Here we go again, right!? Another Rocky movie! This time around (that’s the seventh time) it is a bit different. The most obvious difference being the title, Creed. This is the first time in the series where the word ‘Rocky’ is not in the title; this is the first time Sylvester Stallone has not written an entry to the series; and this is also the first time someone named John G. Avildsen or Sylvester Stallone did not direct an entry. What all that really proves or means, I do not know, but what I do know is that Creed is the best film in the series since Rocky (1976) which won the Best Picture Oscar and also earned Stallone a Best Actor nomination (and Best Original Screenplay), and if the universe is fair, he will receive a Best Supporting Actor nomination for this surprising gem which is one of the year’s best films!
Although Creed is a continuation of the Rocky mythology, Rocky Balboa is not the focal point of the story. The main character instead is Adonis Johnson, the illegitimate son of Apollo Creed, who was born after Apollo died in the ring (see Rocky IV). Adonis is young foster child when we first meet him, and is adopted by Apollo’s widow Mary Ann Creed out of an orphanage, who treats Adonis as if he is her son. Adonis is raised by Mary Ann in Los Angeles (the city where Apollo fought out of) in a beautiful home and grows up in to an intelligent upstanding man. By night we see him travel to Mexico taking part (and dominating) in non sanctioned boxing matches, and by day we see Adonis donned in a pressed shirt and tie in a nice office, turning down a promotion by resigning so he can chase his dream of being a boxer.
Adonis’ last name Johnson is his late (biological) mother’s name which he keeps maybe out of respect, but also because he wants to make a name for himself in the boxing world without being known as Apollo Creed’s son. So without his father’s name or his mother Mary Ann’s blessing, Adonis heads to Philadelphia to further distance himself from Apollo’s legacy and to seek out Rocky Balboa for training.
After he gets settled in to his new city, Adonis does indeed seek out Rocky at his tucked away restaurant on a small Philadelphia street. This is an important scene to the film because not only does it begin to establish the relationship on which the film’s plot will forge, but it also shows the subtle brash side of Adonis that is needed to complement a great fighter’s boxing ability. After a couple scenes where the Italian Stallion gives him the brush off, Rocky begins to slowly acclimate to the role of Adonis’ trainer. These scenes are handled with great care by director Ryan Coogler; he is in no rush to get to the fight scenes or training montages and instead allows for Rocky and Adonis’ relationship to blossom organically so that the audience may see and understand the love they have for one another and not love based on archetypal legend, which a lesser film may’ve done.
Coogler handles every scene with originality but also ties this new story to careful homage of yesteryear Rocky films: We hear mention of Paulie, Mick and Apollo; Rocky has Adonis chase a chicken; we get to see Phildelphia (which is a sort of character in this series); of course Adrian is etched in to the fabric of Rocky’s persona. My favorite of the homages is when Adonis is closing in on the last days of training for the film’s big fight and he is running through the streets of Philly with an alternative version of the original Rocky score. I assure you your goosebumps will have goosebumps when you watch this scene!!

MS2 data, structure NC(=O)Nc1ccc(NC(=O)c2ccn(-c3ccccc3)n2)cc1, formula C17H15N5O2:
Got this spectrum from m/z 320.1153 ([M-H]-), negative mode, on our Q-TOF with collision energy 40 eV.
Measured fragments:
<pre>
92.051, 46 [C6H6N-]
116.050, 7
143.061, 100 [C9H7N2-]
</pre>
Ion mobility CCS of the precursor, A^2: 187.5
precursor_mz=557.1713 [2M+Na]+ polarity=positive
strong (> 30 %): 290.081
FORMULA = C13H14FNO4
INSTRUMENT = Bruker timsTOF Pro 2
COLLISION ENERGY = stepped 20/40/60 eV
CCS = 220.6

Michael B. Jordan has been showing up in a lot of different kinds of movies these recent years including director Ryan Coogler’s Fruitvale Station (which I have yet to see). In Creed he proves he can give a sharp dramatic turn while carrying the weight of a tremendous physical performance as well. I mentioned Stallone’s performance as being an Oscar worthy one and I have my fingers crossed this will happen. The Oscars are meant for discussion and fun and it would be SUPER fun to talk about Stallone earning a nomination for reprising the role that shot him to super stardom back in the mid 70s! Sure he is the same ol’ punchy (now former) boxer we have come to know and love, but this time around we get to see a side of him that is sweeter, and when we see his Rocky character face some personal adversity, it is with heartfelt eyes we watch him have to fight something (for once) without using his fists – this is by far one of the best performances of the year!***
We get to see Adonis compete in two (sanctioned) fights. It is strange to see Rocky in the corner for both of them, but we really enjoy watching Adonis do his thing in the squared circle this time around. One of the reasons for this is that the fight scenes are expertly filmed! One of the rounds I swear was shot as one continuous take and in real time. I honestly felt like I was getting hit by some of the right hooks! Sure some of the punches would kill someone in real life, but filmgoers are supposed to suspend disbelief which is easier to do when the film is a well made one… like this one!
All in all Creed is a modern day sports film masterpiece! It contains all of our favorite things we have come to expect in a sports movie and done with such care by Coogler that viewers will celebrate the cliches through which they would otherwise groan! Instead of groaning, I found myself (along with the rest of the theater) fist pumping and cheering during the fights and being moved by the actions and kind words of the characters. Should this be the last Rocky film, It is the perfect epitaph for this legendary series….
***Rocky gives a toast before a casual dinner in his dining room to Adonis and his girlfriend. The words are so simple and heartfelt and Stallone delivers them with such ease and grace, that if there is justice in the world, Stallone will earn that Oscar nomination!